Unfortunately, director Edgar Wright hasn’t quite got the stylistic chops to realize the sequence fully; like the other action moments, it’s blurry and confused, sort of a sub-par John Woo that makes you appreciate the real thing all the more. And as with splatter scenes, this more conventional carnage betrays some uncertainty as to where comedy ends and drama begins, tossing in a couple of suspense moments that fall flat because we’re expecting a laugh that never comes. Miscalculations like this prevent HOT FUZZ from achieving the perfect mixture of laughs, scares, and romance that made SHAUN OF THE DEAD so brilliant.

There are plenty of good jokes but none of the romance that balanced the blood in the previous film – unless you count the homoerotic undertones implicit in the buddy cop relationship between Angel and his new partner Danny Butterman (Nick Frost). Butterman is so gaga over Angel, and the two spend so much time together without any sign of a female love interest to come between them, that when Butterman finally asks Angel up to his pad for a drink, the film seems on the brink of having Butterman come out of the closet, but it never happens. The result leaves an empty feeling – like a set-up without a punch line. When Wright and Pegg made SHAUN OF THE DEAD, they were mixing it up in a genre that demanded a colorful splash of grue, but HOT FUZZ is different sort of cocktail.

Yes, cop movies can be violent, but the violence tends to be cleaner, faster. Yes, we expect the villain to suffer a spectacular demise at the conclusion, but that usually takes the form of an explosion, not a miniature church spire driven up through his lower jaw and out his mouth. (Actually, this last moment is one that does earn a chuckle. Although the initial impact is as cringe-inducing as the other splatter moments, the wound proves not to be fatal, which leaves the poor sod groaning, “This really hurts.” That tiny little bit is enough to break the “serious” lock and open up the gates of laughter.)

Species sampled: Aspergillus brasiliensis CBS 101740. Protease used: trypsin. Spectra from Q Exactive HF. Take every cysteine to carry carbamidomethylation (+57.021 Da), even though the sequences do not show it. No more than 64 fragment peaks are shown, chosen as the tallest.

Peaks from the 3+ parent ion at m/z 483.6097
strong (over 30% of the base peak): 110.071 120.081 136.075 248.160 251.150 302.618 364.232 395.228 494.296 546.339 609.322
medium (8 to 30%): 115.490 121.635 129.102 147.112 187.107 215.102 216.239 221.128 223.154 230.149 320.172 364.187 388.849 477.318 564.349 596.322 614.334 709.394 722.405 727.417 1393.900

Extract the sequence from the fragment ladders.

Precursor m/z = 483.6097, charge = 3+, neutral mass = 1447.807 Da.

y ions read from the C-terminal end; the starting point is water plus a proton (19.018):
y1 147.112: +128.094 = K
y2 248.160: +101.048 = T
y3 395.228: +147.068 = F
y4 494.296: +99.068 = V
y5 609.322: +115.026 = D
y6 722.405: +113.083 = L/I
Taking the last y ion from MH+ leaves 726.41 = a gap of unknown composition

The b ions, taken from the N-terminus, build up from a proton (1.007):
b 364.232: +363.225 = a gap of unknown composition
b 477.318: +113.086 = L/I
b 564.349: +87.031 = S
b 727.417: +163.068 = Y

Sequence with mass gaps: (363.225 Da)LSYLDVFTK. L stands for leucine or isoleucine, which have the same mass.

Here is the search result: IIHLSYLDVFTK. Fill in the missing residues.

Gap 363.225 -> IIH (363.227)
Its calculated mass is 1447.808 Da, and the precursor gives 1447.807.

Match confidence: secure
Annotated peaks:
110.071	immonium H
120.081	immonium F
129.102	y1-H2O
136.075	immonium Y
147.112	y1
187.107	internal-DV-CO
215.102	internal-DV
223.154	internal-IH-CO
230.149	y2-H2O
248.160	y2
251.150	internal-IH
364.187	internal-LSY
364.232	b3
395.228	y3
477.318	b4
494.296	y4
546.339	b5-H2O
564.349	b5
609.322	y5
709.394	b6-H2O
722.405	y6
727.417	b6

Despite these botched moments, HOT FUZZ is full of great bits and pieces. Pegg is perfect in the lead, and Frost provides the perfect support, recreating much of the charm from SHAUN. Timothy Dalton turns on the slick charm as the prime suspect, and Jim Broadbent delivers another reliably solid performance as the head of the local police. Really the only problem here is that Wright and Pegg slightly miscalculated the recipe: it still tastes great, but the ugly splash of red dampens one’s appetite for the aperitif. Still, you’ve got to love any movie in which the bad guys kill of an aging, half-assed actor because he gave a lousy performance as Romeo.

HOT FUZZ (2007). Directed by Edgar Wright. Written by Wright & Simon Pegg. Cast: Simong Pegg, Martin Freeman, Bill Nighy, Robert Popper, Joe Comish, Chris Waitt, Nick Frost, Timothy Dalton, Edward Woodward.

About the Author

Steve Biodrowski

Cinefantastique's Los Angeles Correspondent from 1987 to 1993 and West Coast Editor from 1993 to 1999. Currently the webmaster of Cinefantastique Online, I also run a website called Hollywood Gothique that covers Halloween Horror and Sci-Fi Cinema Events in the Los Angeles area.